Everyone on the MaiaGrazing support team has walked in Alana’s shoes. The individuals on her Maia support team are experienced graziers with working properties who have already implemented and successfully applied MaiaGrazing on their own place, experiencing improvements on their farm and business.
They know what it takes for someone to learn and implement a new system and which features are going to make the biggest impact. Best of all, they remembered what it was to start out. “We worked through the farm management software at my pace,” Alana explains. “The goal was to simplify. It’s all well and good to collect data, but if you’re not going to use it, what’s the point?”
Three-year’s worth of data now provides Alana and her expanding team with a much clearer picture of the business than the one she inherited. “We’ve come a long way,” she says. “We now have a handle on how many cows and breeders we have and our classes of cattle. We know how many first-calf heifers we have and what bull we’ve joined to them, all from using the program.”
“We have the opportunity to really grow the business now.”
One of Alana’s proudest management success stories is the through-the-roof improvement in calving percentages – it’s now 90 per cent. The improvement came on the back of a single operational decision to swap from all-year to seasonal mating. Introducing a testing regime – semen testing the bulls and pregnancy testing the cows – is another small change that has had a significant impact on the profitability of the business.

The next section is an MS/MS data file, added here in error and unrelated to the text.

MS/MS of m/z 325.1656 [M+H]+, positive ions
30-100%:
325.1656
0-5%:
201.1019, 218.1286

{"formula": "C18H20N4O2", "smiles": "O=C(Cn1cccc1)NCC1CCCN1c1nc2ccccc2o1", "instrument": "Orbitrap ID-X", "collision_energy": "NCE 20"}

“Having a seasonal plan has also meant we’ve been able to forecast mustering of bulls in and out and when calves are due,” Alana explains. “You can’t do that if you’re mustering 10 times a year because you’ve got calves dropping all over the place.”
“We’ve come leap and bounds, and our data shows that we have a lot of room to grow.”
After three very big years, Alana and her father’s support team restructured the business, employing a full-time manager, at the end of 2021. After a six-month handover, Alana was able to step back from her dad’s business.
“I want to focus on Dad as a daughter, as well as my own family and business,” Alana says. “I wasn’t expecting it, but I grew into the role and found a bit of a passion for farm management on the way. I’m now applying what I learned and am using MaiaGrazing to keep an eye on my own small 32-breeder herd.”
Alana sees a great opportunity for children of farming families to bring their technology skills to bear. “My generation is up with technology, so by using farm management software we can show our parents and grandparents how it works and not just talk about it,” she says.
“I can be really proud of what I achieved in the circumstances. I grew into a position that I never thought I was cut out for, and I hope that as we move forward everything is going to be more positive for myself, our family, the business and the longevity of the business.”